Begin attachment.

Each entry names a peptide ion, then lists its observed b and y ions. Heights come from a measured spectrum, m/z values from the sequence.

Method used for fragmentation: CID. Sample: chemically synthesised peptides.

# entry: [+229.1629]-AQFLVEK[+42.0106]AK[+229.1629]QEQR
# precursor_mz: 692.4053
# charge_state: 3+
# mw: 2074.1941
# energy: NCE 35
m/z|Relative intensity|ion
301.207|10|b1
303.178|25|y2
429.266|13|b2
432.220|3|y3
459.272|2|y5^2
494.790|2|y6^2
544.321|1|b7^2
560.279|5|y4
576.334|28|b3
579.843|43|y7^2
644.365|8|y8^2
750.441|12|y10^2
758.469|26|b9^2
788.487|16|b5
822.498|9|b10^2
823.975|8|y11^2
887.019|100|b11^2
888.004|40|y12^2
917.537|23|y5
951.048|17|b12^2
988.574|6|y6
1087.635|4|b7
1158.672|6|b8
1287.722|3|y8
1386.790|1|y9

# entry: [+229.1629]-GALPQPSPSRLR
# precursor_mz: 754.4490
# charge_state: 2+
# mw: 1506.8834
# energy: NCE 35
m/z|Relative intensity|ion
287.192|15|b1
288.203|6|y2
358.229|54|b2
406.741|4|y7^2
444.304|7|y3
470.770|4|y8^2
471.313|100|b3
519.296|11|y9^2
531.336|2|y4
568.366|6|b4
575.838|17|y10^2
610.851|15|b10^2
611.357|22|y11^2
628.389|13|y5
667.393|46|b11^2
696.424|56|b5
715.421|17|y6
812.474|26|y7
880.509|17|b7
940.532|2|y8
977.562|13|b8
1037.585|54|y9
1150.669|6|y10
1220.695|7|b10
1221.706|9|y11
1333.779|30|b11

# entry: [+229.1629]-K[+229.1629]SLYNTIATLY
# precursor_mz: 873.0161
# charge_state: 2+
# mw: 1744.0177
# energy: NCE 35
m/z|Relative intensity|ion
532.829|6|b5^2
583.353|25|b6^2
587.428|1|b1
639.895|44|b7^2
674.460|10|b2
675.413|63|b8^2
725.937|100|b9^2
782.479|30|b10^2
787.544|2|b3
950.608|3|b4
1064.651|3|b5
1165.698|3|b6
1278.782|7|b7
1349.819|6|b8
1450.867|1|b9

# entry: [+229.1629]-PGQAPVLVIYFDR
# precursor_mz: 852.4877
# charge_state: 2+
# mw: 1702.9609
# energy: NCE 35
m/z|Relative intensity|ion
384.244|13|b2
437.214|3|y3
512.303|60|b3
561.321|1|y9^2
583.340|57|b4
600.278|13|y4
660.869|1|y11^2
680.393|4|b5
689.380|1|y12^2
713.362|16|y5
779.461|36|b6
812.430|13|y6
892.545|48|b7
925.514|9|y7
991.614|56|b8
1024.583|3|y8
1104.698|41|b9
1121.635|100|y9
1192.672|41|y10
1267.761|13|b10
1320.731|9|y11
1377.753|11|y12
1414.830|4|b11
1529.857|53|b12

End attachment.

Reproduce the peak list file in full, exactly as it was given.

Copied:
Each entry names a peptide ion, then lists its observed b and y ions. Heights come from a measured spectrum, m/z values from the sequence.

Method used for fragmentation: CID. Sample: chemically synthesised peptides.

# entry: [+229.1629]-AQFLVEK[+42.0106]AK[+229.1629]QEQR
# precursor_mz: 692.4053
# charge_state: 3+
# mw: 2074.1941
# energy: NCE 35
m/z|Relative intensity|ion
301.207|10|b1
303.178|25|y2
429.266|13|b2
432.220|3|y3
459.272|2|y5^2
494.790|2|y6^2
544.321|1|b7^2
560.279|5|y4
576.334|28|b3
579.843|43|y7^2
644.365|8|y8^2
750.441|12|y10^2
758.469|26|b9^2
788.487|16|b5
822.498|9|b10^2
823.975|8|y11^2
887.019|100|b11^2
888.004|40|y12^2
917.537|23|y5
951.048|17|b12^2
988.574|6|y6
1087.635|4|b7
1158.672|6|b8
1287.722|3|y8
1386.790|1|y9

# entry: [+229.1629]-GALPQPSPSRLR
# precursor_mz: 754.4490
# charge_state: 2+
# mw: 1506.8834
# energy: NCE 35
m/z|Relative intensity|ion
287.192|15|b1
288.203|6|y2
358.229|54|b2
406.741|4|y7^2
444.304|7|y3
470.770|4|y8^2
471.313|100|b3
519.296|11|y9^2
531.336|2|y4
568.366|6|b4
575.838|17|y10^2
610.851|15|b10^2
611.357|22|y11^2
628.389|13|y5
667.393|46|b11^2
696.424|56|b5
715.421|17|y6
812.474|26|y7
880.509|17|b7
940.532|2|y8
977.562|13|b8
1037.585|54|y9
1150.669|6|y10
1220.695|7|b10
1221.706|9|y11
1333.779|30|b11

# entry: [+229.1629]-K[+229.1629]SLYNTIATLY
# precursor_mz: 873.0161
# charge_state: 2+
# mw: 1744.0177
# energy: NCE 35
m/z|Relative intensity|ion
532.829|6|b5^2
583.353|25|b6^2
587.428|1|b1
639.895|44|b7^2
674.460|10|b2
675.413|63|b8^2
725.937|100|b9^2
782.479|30|b10^2
787.544|2|b3
950.608|3|b4
1064.651|3|b5
1165.698|3|b6
1278.782|7|b7
1349.819|6|b8
1450.867|1|b9

# entry: [+229.1629]-PGQAPVLVIYFDR
# precursor_mz: 852.4877
# charge_state: 2+
# mw: 1702.9609
# energy: NCE 35
m/z|Relative intensity|ion
384.244|13|b2
437.214|3|y3
512.303|60|b3
561.321|1|y9^2
583.340|57|b4
600.278|13|y4
660.869|1|y11^2
680.393|4|b5
689.380|1|y12^2
713.362|16|y5
779.461|36|b6
812.430|13|y6
892.545|48|b7
925.514|9|y7
991.614|56|b8
1024.583|3|y8
1104.698|41|b9
1121.635|100|y9
1192.672|41|y10
1267.761|13|b10
1320.731|9|y11
1377.753|11|y12
1414.830|4|b11
1529.857|53|b12